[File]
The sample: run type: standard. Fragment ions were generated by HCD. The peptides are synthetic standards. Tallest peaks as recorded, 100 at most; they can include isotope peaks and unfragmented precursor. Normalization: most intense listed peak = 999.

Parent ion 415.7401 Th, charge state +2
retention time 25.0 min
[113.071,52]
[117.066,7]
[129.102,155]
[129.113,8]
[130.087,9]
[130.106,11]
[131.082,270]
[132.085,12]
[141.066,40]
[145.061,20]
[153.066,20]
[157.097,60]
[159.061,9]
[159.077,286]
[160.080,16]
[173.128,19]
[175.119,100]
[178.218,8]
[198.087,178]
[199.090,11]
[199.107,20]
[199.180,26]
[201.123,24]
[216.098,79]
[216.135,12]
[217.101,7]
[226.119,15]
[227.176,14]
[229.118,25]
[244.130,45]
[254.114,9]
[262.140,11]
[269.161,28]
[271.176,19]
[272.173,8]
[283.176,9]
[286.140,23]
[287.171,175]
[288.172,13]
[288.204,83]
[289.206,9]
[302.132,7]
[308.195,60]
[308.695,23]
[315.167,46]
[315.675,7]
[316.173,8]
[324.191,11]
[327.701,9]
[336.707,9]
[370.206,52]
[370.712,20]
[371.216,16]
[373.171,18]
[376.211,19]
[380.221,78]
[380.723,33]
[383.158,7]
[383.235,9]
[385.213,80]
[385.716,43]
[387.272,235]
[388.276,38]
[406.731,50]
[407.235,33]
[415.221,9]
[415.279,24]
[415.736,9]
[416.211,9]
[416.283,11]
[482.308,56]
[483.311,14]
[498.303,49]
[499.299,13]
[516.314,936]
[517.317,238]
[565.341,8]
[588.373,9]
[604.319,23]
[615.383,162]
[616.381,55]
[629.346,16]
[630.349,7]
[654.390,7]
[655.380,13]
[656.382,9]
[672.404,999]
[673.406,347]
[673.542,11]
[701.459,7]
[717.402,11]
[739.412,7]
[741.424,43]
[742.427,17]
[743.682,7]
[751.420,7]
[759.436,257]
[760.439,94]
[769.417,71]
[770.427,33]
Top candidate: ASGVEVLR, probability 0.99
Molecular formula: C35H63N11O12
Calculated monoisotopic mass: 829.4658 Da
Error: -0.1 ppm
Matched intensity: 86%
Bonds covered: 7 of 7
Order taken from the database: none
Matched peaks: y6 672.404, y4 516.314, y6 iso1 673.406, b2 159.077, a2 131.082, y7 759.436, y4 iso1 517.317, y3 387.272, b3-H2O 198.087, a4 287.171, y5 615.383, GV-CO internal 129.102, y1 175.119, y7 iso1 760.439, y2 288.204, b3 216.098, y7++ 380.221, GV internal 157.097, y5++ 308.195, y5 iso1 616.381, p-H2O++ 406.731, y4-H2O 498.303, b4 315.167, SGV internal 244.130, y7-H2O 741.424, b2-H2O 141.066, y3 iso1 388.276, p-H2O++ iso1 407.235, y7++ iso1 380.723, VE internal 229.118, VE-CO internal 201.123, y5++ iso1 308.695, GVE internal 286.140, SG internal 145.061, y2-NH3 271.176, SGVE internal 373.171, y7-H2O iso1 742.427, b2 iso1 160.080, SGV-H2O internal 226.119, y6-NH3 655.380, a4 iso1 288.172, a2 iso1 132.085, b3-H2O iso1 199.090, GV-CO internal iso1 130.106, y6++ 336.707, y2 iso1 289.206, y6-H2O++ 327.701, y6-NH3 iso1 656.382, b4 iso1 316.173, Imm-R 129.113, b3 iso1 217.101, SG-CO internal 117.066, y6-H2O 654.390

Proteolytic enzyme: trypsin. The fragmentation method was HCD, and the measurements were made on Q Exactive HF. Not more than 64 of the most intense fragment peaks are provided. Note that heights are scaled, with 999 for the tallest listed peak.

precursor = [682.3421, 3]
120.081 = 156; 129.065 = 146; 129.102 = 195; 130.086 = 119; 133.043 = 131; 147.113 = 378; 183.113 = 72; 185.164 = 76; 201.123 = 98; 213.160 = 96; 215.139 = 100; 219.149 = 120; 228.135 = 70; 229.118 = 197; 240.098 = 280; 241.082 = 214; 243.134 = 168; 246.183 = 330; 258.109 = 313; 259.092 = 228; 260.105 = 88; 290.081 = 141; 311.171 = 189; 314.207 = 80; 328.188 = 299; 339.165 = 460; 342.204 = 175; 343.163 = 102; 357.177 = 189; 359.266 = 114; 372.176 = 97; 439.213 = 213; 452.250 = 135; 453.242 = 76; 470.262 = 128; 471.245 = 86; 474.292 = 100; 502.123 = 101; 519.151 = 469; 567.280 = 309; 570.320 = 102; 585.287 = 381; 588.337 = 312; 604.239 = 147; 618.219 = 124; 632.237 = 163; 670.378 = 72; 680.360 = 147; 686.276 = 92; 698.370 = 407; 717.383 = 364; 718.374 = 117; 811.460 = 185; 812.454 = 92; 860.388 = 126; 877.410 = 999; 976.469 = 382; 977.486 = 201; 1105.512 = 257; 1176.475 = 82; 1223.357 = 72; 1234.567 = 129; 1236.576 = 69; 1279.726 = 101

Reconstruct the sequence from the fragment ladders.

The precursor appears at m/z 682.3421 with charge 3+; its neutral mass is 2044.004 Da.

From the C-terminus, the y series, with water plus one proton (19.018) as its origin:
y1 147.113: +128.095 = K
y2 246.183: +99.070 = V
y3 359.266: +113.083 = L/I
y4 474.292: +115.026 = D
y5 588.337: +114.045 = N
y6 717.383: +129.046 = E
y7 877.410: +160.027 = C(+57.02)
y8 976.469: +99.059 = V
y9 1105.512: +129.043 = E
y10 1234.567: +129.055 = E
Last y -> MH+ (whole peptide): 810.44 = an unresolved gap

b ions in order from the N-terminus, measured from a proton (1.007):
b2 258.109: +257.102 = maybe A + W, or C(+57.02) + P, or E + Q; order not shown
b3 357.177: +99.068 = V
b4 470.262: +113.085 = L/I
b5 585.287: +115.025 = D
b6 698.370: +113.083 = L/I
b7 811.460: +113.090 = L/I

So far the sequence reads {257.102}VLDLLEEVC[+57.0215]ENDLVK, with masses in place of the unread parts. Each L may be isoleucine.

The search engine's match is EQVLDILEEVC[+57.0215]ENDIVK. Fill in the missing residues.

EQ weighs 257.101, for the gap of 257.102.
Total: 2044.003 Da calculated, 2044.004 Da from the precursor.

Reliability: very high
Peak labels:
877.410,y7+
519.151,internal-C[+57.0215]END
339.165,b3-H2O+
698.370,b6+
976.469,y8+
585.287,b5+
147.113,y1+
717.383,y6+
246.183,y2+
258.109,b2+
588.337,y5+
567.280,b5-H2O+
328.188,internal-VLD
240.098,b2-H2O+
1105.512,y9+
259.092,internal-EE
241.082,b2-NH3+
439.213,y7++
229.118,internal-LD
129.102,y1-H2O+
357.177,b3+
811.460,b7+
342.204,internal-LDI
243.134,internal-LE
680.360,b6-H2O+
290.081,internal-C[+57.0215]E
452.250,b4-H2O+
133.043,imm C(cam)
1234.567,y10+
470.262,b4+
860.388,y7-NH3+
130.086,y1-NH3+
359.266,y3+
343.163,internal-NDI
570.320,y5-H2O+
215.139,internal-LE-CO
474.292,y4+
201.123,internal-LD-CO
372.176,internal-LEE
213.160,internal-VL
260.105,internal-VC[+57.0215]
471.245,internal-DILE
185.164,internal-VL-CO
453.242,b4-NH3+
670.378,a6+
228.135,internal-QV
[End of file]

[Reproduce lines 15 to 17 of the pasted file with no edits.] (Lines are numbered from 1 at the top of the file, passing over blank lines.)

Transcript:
[157.097,60]
[159.061,9]
[159.077,286]